In 1865 “Uncle Jock” also set a world trotting record at Riverside Park for a twenty mile distance with the horse named “Captain McGowan”---accomplishing this feat in an amazing 56 minutes and 25 seconds, a record not broken for several decades thereafter. This demonstration of trotting speed was witnessed by an estimated five to six thousand amazed spectators. As racing historian Peter Welsh has written of this signal event: “Betting was heavy, and in the stands many people stated loudly that no horse could accomplish the feat that McGowan had set for himself.” Bowen and the great trotter nonetheless performed the task with ease and Captain McGowan’s delighted owners collected a purse of $5500.
In 1869 Riverside Trotting Park changed hands when it was purchased for $39,000 by real estate speculator and horse racing enthusiast John A. Sawyer, who undertook to enlarge the facility into a mile-long course, a measure requiring the approval of the town of Brighton. The petition generated a lively controversy. Horse racing, of course, attracted gamblers and other disreputable elements, which caused Brighton’s rising middle class element great concern.
Opponents of the enlarged track hired local attorneys William Wirt Warren, the town’s leading political figure, and Edward Dexter Sohier, the great Boston criminal lawyer, whose Allston home lay directly across the B&A tracks from the park, to represent them at a public hearing held before the Brighton Board of Selectmen on January 5 and 7, 1870.
At the first session eight adjacent landowners spoke in favor of Sawyer’s plan, apparently believing that the expansion of the park would increase the value of their property. On January 7 the opponents responded. Warren, in his opening remarks, noted that "the names of the men signing the remonstrance represented about a million and a half of taxable real estate in the town, or about one-fourth of the total taxable valuation," while the eight landowners who had testified in favor of the proposal owned property valued at only $300,000. Warren contended that an immense amount of injury would be done Brighton by the proposed expansion. It would "depreciate the value of real estate, and the associations connected with the park would drive away the residents from their valuable estates to other towns, which would deprive the town of a larger amount of taxes than would ever be received from the park."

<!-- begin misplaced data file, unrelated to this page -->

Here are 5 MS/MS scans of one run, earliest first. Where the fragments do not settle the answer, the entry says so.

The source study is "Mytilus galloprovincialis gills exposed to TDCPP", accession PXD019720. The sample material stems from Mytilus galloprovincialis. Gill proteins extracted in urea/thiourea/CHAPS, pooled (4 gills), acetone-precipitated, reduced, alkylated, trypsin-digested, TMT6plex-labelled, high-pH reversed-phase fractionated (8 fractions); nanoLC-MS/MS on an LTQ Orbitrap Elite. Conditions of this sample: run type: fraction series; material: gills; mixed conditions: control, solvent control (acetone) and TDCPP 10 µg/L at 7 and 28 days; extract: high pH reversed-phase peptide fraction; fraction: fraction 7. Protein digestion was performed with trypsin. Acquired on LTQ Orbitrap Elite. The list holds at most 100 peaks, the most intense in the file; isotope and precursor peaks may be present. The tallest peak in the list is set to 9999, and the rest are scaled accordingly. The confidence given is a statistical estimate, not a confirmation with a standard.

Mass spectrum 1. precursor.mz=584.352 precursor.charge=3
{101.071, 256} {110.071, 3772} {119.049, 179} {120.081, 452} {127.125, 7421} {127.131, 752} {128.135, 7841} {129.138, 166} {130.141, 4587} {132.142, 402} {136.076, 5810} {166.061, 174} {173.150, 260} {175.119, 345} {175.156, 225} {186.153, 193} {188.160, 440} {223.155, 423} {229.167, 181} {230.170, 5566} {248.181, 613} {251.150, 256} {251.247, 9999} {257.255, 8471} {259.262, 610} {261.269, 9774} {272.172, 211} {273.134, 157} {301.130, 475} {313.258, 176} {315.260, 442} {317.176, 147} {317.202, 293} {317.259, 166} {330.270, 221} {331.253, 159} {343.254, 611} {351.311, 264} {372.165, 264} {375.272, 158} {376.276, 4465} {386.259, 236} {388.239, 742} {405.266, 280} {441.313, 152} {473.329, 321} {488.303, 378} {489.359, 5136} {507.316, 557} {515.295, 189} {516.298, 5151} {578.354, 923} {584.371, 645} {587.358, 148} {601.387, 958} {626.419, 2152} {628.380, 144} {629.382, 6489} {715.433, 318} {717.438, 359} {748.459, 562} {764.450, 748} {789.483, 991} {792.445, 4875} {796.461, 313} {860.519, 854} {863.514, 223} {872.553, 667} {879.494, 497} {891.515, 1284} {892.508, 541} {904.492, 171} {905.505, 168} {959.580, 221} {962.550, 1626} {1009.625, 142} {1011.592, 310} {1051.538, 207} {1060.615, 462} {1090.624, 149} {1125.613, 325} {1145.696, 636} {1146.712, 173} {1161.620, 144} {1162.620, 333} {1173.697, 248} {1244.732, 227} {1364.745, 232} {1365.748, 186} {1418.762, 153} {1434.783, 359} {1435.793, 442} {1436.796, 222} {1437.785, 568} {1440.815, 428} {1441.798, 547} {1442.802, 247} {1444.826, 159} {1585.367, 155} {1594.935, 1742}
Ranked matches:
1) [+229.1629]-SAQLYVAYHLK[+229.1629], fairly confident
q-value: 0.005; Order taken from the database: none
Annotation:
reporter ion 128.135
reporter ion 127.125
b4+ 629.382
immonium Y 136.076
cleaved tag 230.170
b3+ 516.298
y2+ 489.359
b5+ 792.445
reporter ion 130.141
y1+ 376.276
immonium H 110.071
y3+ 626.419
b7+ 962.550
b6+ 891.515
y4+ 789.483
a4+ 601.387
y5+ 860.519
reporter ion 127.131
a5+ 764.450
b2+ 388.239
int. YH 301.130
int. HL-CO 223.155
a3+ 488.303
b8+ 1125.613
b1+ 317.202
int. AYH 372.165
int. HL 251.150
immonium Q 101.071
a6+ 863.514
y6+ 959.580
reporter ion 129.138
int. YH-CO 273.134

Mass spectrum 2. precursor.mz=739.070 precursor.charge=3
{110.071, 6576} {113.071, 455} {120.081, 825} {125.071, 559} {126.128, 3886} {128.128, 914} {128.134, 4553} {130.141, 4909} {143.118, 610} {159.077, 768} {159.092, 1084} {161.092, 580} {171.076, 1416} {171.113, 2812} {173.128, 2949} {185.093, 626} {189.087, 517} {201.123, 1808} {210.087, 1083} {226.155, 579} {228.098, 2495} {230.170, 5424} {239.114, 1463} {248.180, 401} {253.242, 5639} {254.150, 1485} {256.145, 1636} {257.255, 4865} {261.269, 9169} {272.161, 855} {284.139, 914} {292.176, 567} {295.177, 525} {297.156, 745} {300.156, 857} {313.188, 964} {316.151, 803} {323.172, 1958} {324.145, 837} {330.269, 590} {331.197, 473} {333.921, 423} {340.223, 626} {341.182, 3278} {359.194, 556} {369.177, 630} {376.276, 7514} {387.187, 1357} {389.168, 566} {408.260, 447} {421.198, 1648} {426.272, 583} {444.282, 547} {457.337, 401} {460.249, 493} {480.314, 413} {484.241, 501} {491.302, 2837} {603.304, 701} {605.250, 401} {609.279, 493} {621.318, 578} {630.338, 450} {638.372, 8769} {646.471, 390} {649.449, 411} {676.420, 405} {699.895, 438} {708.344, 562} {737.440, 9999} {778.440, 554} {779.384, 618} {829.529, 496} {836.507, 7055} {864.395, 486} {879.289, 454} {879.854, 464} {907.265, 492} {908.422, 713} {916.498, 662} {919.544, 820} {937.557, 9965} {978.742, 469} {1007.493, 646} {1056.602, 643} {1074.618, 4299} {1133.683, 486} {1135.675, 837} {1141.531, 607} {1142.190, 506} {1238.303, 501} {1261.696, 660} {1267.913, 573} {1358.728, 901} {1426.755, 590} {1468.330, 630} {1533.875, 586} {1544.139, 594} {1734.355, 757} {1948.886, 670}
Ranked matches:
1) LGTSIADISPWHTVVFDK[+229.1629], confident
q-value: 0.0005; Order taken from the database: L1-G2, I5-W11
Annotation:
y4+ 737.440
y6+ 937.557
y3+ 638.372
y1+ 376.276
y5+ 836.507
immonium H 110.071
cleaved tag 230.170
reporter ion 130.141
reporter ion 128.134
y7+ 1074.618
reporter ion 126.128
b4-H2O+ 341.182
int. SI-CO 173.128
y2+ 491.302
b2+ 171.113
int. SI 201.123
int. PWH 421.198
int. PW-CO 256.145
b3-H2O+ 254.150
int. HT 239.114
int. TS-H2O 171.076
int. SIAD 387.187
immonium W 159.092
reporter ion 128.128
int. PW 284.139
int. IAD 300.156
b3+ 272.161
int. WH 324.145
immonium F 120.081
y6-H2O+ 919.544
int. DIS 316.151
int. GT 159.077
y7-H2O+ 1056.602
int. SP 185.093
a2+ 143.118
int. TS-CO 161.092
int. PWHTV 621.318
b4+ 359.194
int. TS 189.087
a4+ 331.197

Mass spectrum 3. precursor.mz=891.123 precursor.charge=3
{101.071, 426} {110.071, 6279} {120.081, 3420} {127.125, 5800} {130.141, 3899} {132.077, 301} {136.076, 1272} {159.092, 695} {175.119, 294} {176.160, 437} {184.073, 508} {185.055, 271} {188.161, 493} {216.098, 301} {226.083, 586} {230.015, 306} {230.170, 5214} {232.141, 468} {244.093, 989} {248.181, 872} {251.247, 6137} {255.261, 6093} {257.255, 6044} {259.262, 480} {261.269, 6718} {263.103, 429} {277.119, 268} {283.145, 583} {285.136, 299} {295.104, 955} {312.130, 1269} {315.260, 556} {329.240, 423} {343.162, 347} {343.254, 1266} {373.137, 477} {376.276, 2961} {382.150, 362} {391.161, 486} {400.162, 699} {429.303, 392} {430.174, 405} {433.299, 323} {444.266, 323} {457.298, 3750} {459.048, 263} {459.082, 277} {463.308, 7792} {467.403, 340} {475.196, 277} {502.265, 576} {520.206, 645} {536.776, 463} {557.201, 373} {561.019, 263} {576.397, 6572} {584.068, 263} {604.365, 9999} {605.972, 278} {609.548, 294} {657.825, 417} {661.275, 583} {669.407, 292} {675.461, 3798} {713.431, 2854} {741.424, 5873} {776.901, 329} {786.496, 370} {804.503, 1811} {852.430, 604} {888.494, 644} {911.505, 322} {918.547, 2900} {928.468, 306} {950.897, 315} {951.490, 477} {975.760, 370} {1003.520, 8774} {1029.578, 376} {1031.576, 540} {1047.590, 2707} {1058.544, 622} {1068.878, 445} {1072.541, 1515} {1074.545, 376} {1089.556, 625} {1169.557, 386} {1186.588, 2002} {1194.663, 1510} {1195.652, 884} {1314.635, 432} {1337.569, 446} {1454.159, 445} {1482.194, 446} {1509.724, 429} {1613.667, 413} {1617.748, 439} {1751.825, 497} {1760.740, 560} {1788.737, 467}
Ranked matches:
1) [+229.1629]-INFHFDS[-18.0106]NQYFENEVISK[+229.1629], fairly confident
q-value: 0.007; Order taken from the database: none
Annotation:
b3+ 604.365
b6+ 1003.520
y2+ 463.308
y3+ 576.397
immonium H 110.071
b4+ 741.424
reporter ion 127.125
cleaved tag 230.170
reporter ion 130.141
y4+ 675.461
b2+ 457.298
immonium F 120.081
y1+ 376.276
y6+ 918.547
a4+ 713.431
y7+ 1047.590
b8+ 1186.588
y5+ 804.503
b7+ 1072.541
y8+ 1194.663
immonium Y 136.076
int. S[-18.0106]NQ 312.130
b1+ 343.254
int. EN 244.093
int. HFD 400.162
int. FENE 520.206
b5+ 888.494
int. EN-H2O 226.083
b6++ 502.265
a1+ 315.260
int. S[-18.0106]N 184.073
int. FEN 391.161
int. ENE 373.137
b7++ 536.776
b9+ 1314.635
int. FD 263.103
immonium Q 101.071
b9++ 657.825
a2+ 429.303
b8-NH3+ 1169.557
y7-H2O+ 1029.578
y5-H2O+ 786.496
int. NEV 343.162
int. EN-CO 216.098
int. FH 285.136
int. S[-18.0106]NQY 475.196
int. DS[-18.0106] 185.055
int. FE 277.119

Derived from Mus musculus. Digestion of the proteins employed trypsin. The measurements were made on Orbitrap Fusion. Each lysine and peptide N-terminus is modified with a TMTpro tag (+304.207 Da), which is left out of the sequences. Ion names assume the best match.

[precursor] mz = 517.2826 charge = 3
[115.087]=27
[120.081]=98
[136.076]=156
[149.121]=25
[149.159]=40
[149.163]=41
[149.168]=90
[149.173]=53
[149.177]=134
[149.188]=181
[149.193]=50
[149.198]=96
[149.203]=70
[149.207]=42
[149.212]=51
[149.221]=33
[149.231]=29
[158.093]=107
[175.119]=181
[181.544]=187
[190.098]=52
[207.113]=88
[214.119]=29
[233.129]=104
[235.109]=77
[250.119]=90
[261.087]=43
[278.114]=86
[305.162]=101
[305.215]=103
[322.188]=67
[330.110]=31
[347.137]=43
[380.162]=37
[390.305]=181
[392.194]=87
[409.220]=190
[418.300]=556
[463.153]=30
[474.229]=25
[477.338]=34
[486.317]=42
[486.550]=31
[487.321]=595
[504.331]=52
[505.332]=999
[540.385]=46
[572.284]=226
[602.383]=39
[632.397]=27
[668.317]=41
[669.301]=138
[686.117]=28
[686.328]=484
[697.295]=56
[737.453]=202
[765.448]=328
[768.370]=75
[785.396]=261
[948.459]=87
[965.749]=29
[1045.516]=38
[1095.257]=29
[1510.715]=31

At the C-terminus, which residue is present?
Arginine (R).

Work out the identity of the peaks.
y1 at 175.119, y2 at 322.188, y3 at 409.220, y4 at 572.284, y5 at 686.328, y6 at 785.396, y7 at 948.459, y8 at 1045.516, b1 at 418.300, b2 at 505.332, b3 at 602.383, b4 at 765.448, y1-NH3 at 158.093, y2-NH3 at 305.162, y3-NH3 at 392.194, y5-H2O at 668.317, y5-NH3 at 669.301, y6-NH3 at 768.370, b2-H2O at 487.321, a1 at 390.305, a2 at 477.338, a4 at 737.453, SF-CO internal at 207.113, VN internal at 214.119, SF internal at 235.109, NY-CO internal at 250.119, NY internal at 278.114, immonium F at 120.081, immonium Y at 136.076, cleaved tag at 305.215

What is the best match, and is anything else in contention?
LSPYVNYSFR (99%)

Most of the testimony against the park emphasized the themes of property depreciation and "social annoyances." Crowds of 10,000 to 12,000 would be drawn into Brighton on racing days, it was maintained. Two State Police detectives testified that "a large number of professional gamblers and pickpockets were in the habit of visiting Riverside" and that "if a mile track were licensed there it would draw a larger attendance of all classes of people than it had previously done. Gambling implements had been seized by them at Riverside," they noted.
The Selectmen rejected Sawyer's petition, but that did not settle the matter. The town’s business element rallied to the defense of Sawyer. In later testimony before the legislature's Committee on Towns William C. Strong, Brighton's leading horticulturalist, and a leading advocate of residential as opposed to commercial development, noted that "the selectmen refused to allow the race course there, but a town meeting was called which included all the roughs of the town, and it required the selectmen to locate the park." This town meeting approved the expansion of the trotting park by the considerable margin of 149 to 41 votes, evidencing the the power that the town’s commercial interests wielded in the political life of the community.